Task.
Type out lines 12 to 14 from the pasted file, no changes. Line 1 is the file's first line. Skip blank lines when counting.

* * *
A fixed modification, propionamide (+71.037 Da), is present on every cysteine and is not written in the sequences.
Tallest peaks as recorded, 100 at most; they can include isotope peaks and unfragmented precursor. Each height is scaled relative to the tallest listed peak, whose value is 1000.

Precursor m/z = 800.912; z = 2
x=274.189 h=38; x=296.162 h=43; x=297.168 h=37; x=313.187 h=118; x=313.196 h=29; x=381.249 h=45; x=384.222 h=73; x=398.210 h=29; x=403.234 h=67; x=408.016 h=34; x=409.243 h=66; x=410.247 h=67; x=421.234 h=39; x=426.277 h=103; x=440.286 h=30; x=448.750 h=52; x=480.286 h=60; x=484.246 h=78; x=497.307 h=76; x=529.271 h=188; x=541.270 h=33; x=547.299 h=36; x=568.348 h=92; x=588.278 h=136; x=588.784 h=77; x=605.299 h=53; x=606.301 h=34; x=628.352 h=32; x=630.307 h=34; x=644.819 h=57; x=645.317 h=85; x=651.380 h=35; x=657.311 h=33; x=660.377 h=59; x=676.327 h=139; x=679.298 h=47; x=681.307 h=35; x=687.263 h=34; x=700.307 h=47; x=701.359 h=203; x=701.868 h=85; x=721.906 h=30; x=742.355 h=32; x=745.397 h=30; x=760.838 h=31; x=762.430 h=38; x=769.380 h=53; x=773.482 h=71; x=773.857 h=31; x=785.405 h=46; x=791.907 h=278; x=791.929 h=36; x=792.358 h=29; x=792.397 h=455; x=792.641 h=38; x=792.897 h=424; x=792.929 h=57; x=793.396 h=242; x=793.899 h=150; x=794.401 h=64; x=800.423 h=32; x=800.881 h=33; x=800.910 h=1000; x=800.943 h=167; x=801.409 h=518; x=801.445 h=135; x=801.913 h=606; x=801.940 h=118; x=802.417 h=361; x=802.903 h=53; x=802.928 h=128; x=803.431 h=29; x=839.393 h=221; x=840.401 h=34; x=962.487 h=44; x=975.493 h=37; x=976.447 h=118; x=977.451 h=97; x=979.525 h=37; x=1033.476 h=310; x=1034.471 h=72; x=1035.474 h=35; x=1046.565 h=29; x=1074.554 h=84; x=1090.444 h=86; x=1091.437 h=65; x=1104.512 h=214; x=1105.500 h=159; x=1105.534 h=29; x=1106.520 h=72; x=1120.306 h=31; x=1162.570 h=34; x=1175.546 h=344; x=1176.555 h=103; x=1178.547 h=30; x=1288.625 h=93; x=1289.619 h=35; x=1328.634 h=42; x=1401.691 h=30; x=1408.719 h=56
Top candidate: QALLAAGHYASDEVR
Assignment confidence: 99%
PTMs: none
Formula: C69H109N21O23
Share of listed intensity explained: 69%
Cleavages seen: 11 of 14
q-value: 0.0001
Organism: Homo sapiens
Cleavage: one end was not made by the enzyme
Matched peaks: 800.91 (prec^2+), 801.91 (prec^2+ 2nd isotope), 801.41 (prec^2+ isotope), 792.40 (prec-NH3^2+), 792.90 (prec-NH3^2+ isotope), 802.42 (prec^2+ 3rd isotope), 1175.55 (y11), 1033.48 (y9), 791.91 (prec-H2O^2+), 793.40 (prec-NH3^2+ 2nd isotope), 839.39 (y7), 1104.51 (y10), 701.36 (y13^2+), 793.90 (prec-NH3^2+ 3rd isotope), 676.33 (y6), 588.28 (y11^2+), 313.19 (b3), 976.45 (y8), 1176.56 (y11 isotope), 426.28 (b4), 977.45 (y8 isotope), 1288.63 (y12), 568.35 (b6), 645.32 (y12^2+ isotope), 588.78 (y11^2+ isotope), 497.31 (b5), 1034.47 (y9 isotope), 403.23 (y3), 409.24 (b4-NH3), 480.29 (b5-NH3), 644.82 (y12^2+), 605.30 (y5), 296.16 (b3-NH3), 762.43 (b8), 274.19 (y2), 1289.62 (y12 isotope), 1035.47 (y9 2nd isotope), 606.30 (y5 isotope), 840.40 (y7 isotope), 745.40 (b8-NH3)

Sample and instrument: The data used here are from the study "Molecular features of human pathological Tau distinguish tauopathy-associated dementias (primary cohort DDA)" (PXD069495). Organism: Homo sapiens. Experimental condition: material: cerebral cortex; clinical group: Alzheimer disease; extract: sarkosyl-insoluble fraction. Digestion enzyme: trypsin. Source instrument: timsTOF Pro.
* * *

Organism: Homo sapiens
Cleavage: one end was not made by the enzyme
Matched peaks: 800.91 (prec^2+), 801.91 (prec^2+ 2nd isotope), 801.41 (prec^2+ isotope), 792.40 (prec-NH3^2+), 792.90 (prec-NH3^2+ isotope), 802.42 (prec^2+ 3rd isotope), 1175.55 (y11), 1033.48 (y9), 791.91 (prec-H2O^2+), 793.40 (prec-NH3^2+ 2nd isotope), 839.39 (y7), 1104.51 (y10), 701.36 (y13^2+), 793.90 (prec-NH3^2+ 3rd isotope), 676.33 (y6), 588.28 (y11^2+), 313.19 (b3), 976.45 (y8), 1176.56 (y11 isotope), 426.28 (b4), 977.45 (y8 isotope), 1288.63 (y12), 568.35 (b6), 645.32 (y12^2+ isotope), 588.78 (y11^2+ isotope), 497.31 (b5), 1034.47 (y9 isotope), 403.23 (y3), 409.24 (b4-NH3), 480.29 (b5-NH3), 644.82 (y12^2+), 605.30 (y5), 296.16 (b3-NH3), 762.43 (b8), 274.19 (y2), 1289.62 (y12 isotope), 1035.47 (y9 2nd isotope), 606.30 (y5 isotope), 840.40 (y7 isotope), 745.40 (b8-NH3)